Interview: Like Eating Glass: Dilly Dally

Like Eating Glass: Dilly Dally

Gravel-throated and gunning for the hearts of thousands, Dilly Dally threw down the gauntlet with their debut album ‘Sore’, and they’re only going to get more essential.

Slumped around a coffee shop table at the end of their first overseas tour, Dilly Dally look a million miles from the whirlwind balls of energy they become on-stage. “I think we’re all starting to crash,” yawns guitarist and vocalist Katie Monks.

It’s no surprise. ‘Sore’ might have showcased a band who seemed as fidgety and frustrated as they come, but give them a platform to let loose upon and they’ll set it all ablaze, upping the ante with every passing second. They look back on a “sweaty” Manchester show in particular with a smile. “We’re not Bono or anything,” Katie jokes, “We’re not playing the biggest venues yet, but this tour went so well, we’ll definitely be back.”

Constantly looking ahead, there’s been a momentum behind Dilly Dally’s every move since Katie and her six-string partner in crime Liz Ball found their rhythm section after three years of writing as a duo. Joined by bassist Jimmy Tony and drummer Ben Reinhartz a couple of years back, Katie and Liz’s work immediately lurched forward, ‘Sore’ at the forefront of their collective mind. “All of it, the whole mindset became that whole record, and the sounds and everything,“ Katie explains.

Throwing themselves into everything they could, Liz and Katie even got matching Dilly Dally tattoos back in the group’s earliest days. “It’s so much more than just the sounds,” she soon clarifies, emphasising the band’s kitchen sink approach to chipping in with whatever they can. “Something that the four of us all have in common is that we’ve all had an obsession with some artist at some point. It’s not even so much as it is about the one song, or the one record, as it is about following an artist.”

“I think we’re artists before we’re musicians, even. It’s more about the sentiment of it, the feeling of it, the statement of everything, than it is about playing everything perfectly or whatever.” It’s an obsessive, all-encompassing ethos that’s leaking into Dilly Dally’s own fanbase, too – Katie recalls with a grin one particular fan from Glastonbury who “dyed her hair to look the exact same as my hair.”

Like Eating Glass: Dilly Dally

“Cats smoking weed and playing video games - next album cover!”

Ben Reinhartz

It’s probably for the best they stick to the hair dye, mind – attempting to replicate Katie’s trademark, gargled-glass vocal might have a more lasting impact. Spine-chilling and sharp as a knife, it’s a signature part of their beloved ‘Dilly life’ that’s much harder to replicate than hair colour.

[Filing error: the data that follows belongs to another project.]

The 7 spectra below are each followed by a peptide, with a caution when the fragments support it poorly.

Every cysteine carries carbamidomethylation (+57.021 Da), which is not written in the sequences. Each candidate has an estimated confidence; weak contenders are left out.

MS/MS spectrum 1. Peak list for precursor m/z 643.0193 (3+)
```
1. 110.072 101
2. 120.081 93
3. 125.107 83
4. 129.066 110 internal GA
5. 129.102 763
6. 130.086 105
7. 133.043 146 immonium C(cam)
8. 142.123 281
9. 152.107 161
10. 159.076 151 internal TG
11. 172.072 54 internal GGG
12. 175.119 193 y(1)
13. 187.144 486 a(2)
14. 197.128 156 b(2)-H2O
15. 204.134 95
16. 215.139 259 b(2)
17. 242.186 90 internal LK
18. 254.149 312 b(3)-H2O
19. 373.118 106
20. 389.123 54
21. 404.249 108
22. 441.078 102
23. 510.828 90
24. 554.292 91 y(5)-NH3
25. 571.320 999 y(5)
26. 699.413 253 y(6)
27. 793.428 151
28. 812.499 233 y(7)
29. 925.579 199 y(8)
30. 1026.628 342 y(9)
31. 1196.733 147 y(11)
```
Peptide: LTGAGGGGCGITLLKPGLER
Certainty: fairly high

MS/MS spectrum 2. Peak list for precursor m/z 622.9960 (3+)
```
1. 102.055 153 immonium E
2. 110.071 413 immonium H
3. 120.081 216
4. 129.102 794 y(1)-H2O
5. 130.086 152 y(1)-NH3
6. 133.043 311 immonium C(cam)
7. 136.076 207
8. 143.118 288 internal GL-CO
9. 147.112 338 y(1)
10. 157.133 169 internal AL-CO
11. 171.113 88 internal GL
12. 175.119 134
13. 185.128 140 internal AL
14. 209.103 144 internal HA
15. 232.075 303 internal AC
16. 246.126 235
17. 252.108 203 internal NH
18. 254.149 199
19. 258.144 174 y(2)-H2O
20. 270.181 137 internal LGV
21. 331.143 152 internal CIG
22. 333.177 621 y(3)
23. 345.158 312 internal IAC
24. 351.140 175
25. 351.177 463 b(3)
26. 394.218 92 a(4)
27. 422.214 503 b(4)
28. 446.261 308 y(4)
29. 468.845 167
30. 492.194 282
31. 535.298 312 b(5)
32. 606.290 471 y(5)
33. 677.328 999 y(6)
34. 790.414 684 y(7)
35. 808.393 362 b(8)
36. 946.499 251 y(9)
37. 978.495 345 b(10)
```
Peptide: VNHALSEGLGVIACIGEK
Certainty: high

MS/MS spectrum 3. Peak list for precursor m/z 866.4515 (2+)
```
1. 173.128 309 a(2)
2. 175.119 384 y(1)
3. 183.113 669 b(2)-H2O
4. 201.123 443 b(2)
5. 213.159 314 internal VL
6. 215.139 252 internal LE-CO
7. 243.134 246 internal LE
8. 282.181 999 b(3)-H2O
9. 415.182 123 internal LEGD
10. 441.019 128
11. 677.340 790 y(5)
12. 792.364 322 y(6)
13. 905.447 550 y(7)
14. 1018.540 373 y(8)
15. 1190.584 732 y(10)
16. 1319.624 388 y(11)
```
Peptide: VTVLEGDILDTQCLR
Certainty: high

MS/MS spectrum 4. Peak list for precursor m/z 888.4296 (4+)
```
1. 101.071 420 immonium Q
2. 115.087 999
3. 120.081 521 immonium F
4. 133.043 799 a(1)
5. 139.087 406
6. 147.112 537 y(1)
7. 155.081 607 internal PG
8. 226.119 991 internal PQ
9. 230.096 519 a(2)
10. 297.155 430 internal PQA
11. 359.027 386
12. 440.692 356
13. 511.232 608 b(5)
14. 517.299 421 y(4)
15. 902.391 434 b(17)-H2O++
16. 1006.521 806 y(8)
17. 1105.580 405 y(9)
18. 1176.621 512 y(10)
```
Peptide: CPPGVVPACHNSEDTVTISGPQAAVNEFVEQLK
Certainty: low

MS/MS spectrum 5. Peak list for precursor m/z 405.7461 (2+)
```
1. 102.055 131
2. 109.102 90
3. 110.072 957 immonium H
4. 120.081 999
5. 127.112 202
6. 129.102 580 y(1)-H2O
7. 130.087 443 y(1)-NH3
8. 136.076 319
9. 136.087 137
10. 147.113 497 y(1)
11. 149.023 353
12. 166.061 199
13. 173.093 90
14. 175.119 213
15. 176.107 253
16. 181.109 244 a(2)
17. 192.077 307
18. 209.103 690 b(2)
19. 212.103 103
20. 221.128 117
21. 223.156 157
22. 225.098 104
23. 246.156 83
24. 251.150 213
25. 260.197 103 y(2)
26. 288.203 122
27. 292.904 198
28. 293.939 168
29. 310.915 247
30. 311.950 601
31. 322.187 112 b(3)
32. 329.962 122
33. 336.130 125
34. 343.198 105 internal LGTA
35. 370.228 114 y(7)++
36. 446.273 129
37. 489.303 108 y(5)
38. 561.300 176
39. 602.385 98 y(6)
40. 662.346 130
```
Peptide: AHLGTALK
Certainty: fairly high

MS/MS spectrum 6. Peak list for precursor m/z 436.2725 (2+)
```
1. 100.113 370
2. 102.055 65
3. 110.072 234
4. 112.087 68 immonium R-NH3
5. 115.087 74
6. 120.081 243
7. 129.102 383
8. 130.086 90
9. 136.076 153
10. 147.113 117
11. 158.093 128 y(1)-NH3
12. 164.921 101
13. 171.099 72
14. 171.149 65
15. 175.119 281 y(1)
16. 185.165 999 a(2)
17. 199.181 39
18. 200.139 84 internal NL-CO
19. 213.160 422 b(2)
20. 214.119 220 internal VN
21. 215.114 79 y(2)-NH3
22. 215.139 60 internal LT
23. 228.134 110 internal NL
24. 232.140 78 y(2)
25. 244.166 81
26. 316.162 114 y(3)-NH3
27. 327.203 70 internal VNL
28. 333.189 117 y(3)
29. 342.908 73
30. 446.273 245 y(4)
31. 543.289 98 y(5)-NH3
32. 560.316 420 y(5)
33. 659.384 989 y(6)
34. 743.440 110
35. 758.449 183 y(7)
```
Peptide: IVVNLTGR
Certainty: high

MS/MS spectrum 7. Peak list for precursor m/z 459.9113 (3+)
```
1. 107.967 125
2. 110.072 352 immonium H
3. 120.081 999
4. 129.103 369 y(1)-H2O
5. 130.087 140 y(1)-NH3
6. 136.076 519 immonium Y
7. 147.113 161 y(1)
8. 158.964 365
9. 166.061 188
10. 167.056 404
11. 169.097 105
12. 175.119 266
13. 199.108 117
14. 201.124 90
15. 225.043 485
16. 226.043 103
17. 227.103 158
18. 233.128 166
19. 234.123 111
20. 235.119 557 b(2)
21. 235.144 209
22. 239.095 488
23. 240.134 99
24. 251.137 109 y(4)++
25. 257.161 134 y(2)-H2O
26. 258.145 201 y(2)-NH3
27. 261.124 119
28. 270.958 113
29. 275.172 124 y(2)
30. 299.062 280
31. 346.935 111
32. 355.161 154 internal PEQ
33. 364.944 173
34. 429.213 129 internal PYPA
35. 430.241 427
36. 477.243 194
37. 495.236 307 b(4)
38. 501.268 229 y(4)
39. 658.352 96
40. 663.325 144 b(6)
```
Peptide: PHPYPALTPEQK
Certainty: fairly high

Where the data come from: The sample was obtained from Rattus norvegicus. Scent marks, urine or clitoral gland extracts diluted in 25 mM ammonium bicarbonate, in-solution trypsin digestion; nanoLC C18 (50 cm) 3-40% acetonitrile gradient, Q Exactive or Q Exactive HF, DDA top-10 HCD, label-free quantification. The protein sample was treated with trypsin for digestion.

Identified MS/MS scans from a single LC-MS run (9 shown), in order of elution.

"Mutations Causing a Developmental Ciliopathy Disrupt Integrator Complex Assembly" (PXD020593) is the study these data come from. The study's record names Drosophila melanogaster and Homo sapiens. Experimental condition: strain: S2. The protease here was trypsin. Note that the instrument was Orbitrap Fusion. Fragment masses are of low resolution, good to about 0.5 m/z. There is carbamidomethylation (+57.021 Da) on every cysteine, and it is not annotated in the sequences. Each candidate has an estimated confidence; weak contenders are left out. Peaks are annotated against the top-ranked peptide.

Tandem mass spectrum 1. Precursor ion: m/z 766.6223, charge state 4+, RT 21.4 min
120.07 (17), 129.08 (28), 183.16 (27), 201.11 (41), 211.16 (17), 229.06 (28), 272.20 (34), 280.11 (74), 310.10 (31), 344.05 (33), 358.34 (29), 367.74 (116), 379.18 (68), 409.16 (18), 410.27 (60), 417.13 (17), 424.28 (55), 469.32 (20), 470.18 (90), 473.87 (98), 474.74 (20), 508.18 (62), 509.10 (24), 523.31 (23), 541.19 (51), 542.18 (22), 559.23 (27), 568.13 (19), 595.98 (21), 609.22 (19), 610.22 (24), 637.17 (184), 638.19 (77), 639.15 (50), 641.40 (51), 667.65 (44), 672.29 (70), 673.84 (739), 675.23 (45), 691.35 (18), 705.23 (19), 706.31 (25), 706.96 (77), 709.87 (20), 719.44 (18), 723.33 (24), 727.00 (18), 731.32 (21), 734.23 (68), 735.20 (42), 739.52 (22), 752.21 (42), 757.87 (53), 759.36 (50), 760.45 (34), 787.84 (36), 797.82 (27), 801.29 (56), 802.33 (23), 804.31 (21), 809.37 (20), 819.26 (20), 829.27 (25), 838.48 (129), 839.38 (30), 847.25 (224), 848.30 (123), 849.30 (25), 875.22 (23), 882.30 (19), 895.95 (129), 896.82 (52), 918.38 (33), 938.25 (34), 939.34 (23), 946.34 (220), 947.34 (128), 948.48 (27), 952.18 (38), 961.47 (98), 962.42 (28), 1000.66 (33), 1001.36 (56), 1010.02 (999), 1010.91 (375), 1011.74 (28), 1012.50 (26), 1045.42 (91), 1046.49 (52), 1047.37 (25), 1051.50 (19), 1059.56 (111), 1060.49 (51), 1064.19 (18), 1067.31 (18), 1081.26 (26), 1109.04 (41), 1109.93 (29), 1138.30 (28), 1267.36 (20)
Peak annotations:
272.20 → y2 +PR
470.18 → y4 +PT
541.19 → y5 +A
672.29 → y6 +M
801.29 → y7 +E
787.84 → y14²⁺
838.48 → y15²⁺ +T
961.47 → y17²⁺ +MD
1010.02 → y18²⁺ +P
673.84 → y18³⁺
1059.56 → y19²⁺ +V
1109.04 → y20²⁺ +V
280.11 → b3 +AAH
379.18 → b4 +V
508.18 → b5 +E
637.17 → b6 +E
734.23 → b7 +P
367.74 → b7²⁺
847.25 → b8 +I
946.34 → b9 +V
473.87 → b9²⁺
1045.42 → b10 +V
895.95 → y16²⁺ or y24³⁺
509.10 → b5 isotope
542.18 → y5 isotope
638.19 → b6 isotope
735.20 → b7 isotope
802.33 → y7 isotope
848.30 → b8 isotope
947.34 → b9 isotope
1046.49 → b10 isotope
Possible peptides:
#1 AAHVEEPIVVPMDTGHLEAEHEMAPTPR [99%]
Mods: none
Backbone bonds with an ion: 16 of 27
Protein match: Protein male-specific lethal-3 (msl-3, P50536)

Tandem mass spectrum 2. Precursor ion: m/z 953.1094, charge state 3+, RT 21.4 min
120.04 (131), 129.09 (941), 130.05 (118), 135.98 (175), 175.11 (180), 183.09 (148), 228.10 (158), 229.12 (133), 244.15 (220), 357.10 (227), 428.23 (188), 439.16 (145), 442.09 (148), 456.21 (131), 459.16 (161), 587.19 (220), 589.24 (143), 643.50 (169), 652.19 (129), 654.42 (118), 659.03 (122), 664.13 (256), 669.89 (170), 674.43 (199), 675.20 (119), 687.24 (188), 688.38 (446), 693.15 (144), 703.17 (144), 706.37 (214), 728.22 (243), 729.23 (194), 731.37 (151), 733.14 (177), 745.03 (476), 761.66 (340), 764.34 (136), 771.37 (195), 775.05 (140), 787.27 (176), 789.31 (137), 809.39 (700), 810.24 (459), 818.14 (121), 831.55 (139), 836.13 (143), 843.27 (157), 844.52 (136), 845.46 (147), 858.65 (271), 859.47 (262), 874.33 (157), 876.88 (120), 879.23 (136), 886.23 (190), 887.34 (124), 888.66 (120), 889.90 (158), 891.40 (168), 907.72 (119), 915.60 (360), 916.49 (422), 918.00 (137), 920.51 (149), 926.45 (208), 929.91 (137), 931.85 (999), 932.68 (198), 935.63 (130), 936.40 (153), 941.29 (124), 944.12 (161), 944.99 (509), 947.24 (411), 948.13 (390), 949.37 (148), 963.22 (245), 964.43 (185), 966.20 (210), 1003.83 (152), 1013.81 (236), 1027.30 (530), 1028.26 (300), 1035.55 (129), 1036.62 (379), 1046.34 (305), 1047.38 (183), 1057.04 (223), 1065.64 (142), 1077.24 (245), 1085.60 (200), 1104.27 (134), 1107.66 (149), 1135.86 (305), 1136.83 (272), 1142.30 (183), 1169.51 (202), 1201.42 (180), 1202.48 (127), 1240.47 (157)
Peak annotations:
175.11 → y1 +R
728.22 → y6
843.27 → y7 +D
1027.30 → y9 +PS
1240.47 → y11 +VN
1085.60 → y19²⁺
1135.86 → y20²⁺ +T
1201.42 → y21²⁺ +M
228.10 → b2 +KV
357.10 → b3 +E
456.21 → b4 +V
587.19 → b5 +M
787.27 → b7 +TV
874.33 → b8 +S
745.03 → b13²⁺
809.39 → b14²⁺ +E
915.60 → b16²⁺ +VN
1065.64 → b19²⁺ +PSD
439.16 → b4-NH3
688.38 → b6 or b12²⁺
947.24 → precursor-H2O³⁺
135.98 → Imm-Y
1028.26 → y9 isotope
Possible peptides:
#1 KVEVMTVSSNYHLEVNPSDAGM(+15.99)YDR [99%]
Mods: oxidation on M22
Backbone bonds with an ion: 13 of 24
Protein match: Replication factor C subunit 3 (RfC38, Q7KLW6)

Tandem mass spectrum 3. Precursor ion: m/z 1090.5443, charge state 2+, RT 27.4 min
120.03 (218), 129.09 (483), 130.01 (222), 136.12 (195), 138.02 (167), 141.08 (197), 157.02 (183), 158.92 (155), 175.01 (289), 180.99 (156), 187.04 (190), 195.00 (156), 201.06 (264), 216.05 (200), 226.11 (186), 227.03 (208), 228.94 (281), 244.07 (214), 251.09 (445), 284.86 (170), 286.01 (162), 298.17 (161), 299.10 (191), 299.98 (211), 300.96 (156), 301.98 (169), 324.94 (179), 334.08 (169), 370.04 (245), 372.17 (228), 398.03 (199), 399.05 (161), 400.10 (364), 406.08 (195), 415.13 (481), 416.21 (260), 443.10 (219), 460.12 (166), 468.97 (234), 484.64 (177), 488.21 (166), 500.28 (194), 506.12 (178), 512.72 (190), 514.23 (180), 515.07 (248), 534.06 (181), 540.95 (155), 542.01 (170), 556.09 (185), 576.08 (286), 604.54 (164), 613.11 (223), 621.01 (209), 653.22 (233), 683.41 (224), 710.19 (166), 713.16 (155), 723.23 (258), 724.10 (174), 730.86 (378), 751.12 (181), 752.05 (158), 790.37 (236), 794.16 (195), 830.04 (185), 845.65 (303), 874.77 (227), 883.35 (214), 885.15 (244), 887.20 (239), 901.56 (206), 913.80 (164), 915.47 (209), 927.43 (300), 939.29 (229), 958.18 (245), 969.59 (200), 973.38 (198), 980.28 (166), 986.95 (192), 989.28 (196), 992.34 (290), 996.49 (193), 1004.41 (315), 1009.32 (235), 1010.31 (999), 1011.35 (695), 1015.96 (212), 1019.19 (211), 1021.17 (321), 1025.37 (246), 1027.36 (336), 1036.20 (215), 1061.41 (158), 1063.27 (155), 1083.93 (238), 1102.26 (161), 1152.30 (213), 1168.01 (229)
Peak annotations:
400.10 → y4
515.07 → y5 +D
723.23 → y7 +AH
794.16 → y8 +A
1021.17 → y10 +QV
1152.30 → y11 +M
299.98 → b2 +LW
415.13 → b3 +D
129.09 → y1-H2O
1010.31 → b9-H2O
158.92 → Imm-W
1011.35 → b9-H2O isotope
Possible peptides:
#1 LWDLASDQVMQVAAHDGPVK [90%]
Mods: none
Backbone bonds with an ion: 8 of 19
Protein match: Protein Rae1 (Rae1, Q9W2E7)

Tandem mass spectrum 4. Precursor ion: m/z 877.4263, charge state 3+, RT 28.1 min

“Since I was a teenager I’ve been recording my own demos and experimenting with my voice,” Katie explains, “making weird sounds.” She drinks “tons of tea” to keep it on top form, but admits that “after a while, your body just becomes used to it – it’s like being an alcoholic or something. I feel so weird when I’m not screaming for 45 minutes a night.”

With a follow-up to ‘Sore’ already top of the priorities list (“everyone’s really eager… we’re really excited, moving forward, to keep it new and fresh”), she’d do well to stock up on lozenges. All four of them are keen to get back to their practice space in their hometown of Toronto, which they share with everyone from METZ, via Fucked Up, to old-school alt-rockers Sloan and singer-songwriter Michael Rault. It’s a jam-packed spot. “There are a lot of other people who jam there,” Ben smiles, “so you get in and you just stand on your tip-toes and try to manoeuvre around!”

Toronto pride shines through everything Dilly Dally touch, none more so than their recent cover of hometown hero Drake’s ‘Know Yourself’. “We were actually in Winnipeg, hanging out with this guy who drives around in a junk truck,” Katie explains of the choice to take on the ‘6 God’. “He put us up while we were passing through on our last tour through there, and was just pumping that Drake record.”

“Especially that one track,” Ben groans.

“He was like, ‘I don’t listen to rap, but I just love how hard Drake is repping Toronto right now! So awesome!’ just pumping ‘Know Yourself’, constantly,” laughs Katie. “Because we were away from home, it was really nice. When you’re actually in Toronto, you’re like, ‘Oh, Drake, yeah whatever’, it’s like a joke. But when we’re in New York, or when we’re in somewhere strange like Winnipeg and people are so enthusiastic about it, it makes us feel like, ‘Ah, Toronto.’”

Bringing a little bit of Toronto out on the road with them seems important as they gear up for a summer of festivals. “All my favourite bands are from Toronto!” says Jimmy, eager to get back to the city’s bubbling scene. “After a long tour, everyone there is so happy for us, so proud of us,” Katie admits, “but also then we see all the shows we’re missing.” Drake cover aside, she says it’s Snapchat that proves their saviour on the long weeks away: “Lots of Snapchat of each other’s cats, of our friend’s cats, and people smoking weed. Lovely moments, little moments that we’re missing. The video games…”

“Cats smoking weed and playing video games,” Ben interjects, laughing. “Next album cover!”

Photos: Mike Massaro / DIY. Taken from the March 2016 issue of DIY, out now. Subscribe to DIY below.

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